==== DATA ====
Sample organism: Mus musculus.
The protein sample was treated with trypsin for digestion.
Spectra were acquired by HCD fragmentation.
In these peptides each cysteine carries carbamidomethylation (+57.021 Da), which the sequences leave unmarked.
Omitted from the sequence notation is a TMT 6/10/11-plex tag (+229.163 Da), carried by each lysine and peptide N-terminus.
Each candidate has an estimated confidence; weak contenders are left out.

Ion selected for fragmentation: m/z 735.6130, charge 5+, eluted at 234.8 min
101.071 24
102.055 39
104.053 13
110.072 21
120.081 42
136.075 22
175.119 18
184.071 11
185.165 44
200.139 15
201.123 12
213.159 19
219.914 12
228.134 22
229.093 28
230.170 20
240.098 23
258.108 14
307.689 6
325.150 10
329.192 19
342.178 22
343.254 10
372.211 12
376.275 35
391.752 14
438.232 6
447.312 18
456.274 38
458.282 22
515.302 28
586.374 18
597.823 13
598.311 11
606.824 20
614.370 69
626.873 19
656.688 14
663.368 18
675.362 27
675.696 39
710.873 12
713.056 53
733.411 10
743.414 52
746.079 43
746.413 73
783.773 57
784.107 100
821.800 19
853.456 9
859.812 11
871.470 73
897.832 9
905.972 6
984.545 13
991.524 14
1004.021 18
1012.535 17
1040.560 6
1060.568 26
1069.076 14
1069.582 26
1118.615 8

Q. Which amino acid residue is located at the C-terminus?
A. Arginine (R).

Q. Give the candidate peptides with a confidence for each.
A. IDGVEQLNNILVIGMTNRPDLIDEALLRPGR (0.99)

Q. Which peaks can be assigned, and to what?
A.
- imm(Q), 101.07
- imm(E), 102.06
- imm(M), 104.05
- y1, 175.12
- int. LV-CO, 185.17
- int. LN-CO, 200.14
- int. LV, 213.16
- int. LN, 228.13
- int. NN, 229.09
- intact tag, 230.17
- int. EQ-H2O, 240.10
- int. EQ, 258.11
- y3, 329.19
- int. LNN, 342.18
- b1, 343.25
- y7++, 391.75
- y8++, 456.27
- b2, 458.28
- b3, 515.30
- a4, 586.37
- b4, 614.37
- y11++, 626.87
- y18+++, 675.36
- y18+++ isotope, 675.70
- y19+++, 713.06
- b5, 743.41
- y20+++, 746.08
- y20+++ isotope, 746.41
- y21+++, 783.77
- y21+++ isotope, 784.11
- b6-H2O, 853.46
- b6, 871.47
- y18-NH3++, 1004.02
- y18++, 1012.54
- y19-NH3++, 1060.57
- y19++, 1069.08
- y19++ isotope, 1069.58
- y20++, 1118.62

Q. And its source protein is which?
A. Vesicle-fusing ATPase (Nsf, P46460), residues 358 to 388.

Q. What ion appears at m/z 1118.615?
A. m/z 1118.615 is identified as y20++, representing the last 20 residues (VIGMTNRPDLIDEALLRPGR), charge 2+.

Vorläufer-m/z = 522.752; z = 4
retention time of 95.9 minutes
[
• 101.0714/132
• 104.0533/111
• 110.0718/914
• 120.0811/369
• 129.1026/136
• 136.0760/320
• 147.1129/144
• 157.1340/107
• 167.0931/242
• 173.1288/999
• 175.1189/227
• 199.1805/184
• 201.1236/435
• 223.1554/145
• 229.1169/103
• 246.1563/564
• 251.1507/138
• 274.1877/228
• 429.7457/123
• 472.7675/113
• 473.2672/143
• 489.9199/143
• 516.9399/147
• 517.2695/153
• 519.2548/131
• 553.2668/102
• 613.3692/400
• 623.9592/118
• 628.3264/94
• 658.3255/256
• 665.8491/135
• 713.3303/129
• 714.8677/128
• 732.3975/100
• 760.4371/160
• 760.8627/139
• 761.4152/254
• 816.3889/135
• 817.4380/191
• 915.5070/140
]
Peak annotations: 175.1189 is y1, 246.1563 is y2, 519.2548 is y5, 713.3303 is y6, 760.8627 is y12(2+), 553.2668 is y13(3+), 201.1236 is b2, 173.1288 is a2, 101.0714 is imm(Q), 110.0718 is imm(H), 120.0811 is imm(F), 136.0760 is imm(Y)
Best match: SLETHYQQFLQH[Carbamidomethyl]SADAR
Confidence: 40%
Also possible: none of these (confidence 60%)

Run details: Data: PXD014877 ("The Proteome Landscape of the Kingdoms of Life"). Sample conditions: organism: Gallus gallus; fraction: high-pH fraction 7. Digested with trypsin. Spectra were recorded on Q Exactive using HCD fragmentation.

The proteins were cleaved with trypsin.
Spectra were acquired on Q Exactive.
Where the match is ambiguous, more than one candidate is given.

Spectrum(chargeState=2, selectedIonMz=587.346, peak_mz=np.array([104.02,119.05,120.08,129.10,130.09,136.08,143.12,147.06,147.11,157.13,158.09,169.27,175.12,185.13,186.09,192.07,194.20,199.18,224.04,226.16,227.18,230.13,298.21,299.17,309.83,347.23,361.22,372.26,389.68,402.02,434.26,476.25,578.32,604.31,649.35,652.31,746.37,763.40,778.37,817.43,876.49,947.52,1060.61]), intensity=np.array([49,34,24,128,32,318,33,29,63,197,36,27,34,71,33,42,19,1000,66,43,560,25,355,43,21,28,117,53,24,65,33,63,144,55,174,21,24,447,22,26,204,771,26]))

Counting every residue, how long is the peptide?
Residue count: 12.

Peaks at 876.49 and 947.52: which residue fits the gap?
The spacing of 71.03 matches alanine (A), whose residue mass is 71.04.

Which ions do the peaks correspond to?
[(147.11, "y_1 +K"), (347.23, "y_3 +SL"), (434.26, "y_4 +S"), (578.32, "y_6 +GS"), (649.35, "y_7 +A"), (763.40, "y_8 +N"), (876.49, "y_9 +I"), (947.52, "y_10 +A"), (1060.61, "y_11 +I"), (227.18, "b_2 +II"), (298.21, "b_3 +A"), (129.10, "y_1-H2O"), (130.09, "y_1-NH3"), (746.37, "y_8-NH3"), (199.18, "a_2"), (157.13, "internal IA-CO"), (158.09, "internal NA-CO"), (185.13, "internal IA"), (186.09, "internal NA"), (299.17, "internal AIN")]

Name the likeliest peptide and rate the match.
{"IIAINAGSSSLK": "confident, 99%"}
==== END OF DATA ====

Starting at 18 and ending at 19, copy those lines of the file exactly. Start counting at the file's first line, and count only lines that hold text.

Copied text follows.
201.123 12
213.159 19